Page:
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The effectiveness and cost of integrating pharmacists within general practice to optimize prescribing and health outcomes in primary care patients with polypharmacy: a systematic review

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posted on 2023-02-28, 16:42 authored by Aisling CrokeAisling Croke, Karen Cardwell, Barbara ClyneBarbara Clyne, Frank MoriartyFrank Moriarty, Laura McCullagh, Susan SmithSusan Smith

Background: Polypharmacy and associated potentially inappropriate prescribing (PIP) place a considerable burden on patients and represent a challenge for general practitioners (GPs). Integration of pharmacists within general practice (herein 'pharmacist integration') may improve medications management and patient outcomes. This systematic review assessed the effectiveness and costs of pharmacist integration.

Methods: A systematic search of ten databases from inception to January 2021 was conducted. Studies that evaluated the effectiveness or cost of pharmacist integration were included. Eligible interventions were those that targeted medications optimization compared to usual GP care without pharmacist integration (herein 'usual care'). Primary outcomes were PIP (as measured by PIP screening tools) and number of prescribed medications. Secondary outcomes included health-related quality of life, health service utilization, clinical outcomes, and costs. Randomised controlled trials (RCTs), non-RCTs, interrupted-time-series, controlled before-after trials and health-economic studies were included. Screening and risk of bias using Cochrane EPOC criteria were conducted by two reviewers independently. A narrative synthesis and meta-analysis of outcomes where possible, were conducted; the certainty of evidence was assessed using the Grading of Recommendations, Assessment, Development and Evaluation approach.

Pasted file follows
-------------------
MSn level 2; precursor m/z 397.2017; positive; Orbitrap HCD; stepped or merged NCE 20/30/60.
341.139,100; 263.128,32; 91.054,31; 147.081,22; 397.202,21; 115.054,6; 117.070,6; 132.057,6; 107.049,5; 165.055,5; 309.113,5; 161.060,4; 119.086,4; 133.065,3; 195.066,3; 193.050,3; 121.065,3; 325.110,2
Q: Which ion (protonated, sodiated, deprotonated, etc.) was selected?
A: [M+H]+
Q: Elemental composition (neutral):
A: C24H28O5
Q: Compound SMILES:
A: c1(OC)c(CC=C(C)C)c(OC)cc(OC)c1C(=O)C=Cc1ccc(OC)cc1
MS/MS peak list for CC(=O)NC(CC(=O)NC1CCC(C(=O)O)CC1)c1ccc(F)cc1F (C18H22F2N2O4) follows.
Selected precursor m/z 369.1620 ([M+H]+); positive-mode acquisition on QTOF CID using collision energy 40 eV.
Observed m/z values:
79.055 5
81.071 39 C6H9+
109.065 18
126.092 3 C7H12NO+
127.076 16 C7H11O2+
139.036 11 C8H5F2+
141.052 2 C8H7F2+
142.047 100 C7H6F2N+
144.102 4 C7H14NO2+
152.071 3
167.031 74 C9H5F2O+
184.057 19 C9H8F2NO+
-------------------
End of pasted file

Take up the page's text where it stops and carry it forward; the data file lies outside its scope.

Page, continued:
Results: In total, 23 studies (28 full text articles) met the inclusion criteria. In ten of 11 studies, pharmacist integration probably reduced PIP in comparison to usual care (moderate certainty evidence). A meta-analysis of number of medications in seven studies reported a mean difference of -0.80 [-1.17, -0.43], which indicated pharmacist integration probably reduced number of medicines (moderate certainty evidence). It was uncertain whether pharmacist integration improved health-related quality of life because the certainty of evidence was very low. Twelve health-economic studies were included; three investigated cost effectiveness. The outcome measured differed across studies limiting comparisons and making it difficult to make conclusions on cost effectiveness.

Conclusions: Pharmacist integration probably reduced PIP and number of medications however, there was no clear effect on other patient outcomes; and while interventions in a small number of studies appeared to be cost-effective, further robust, well-designed cluster RCTs with economic evaluations are required to determine cost-effectiveness of pharmacist integration.

Trial registration: CRD42019139679.

Funding

Health Research Board Ireland (Grant reference HRB CDA 2018 Reference CDA-2018–003)

History

Comments

The original article is available at https://bmcprimcare.biomedcentral.com/

Published Citation

Croke A. et al. The effectiveness and cost of integrating pharmacists within general practice to optimize prescribing and health outcomes in primary care patients with polypharmacy: a systematic review. BMC Prim Care. 2023;24(1):41.

Publication Date

6 February 2023

PubMed ID

36747132

Department/Unit

  • General Practice
  • School of Pharmacy and Biomolecular Sciences

Publisher

BioMed Central

Version

  • Published Version (Version of Record)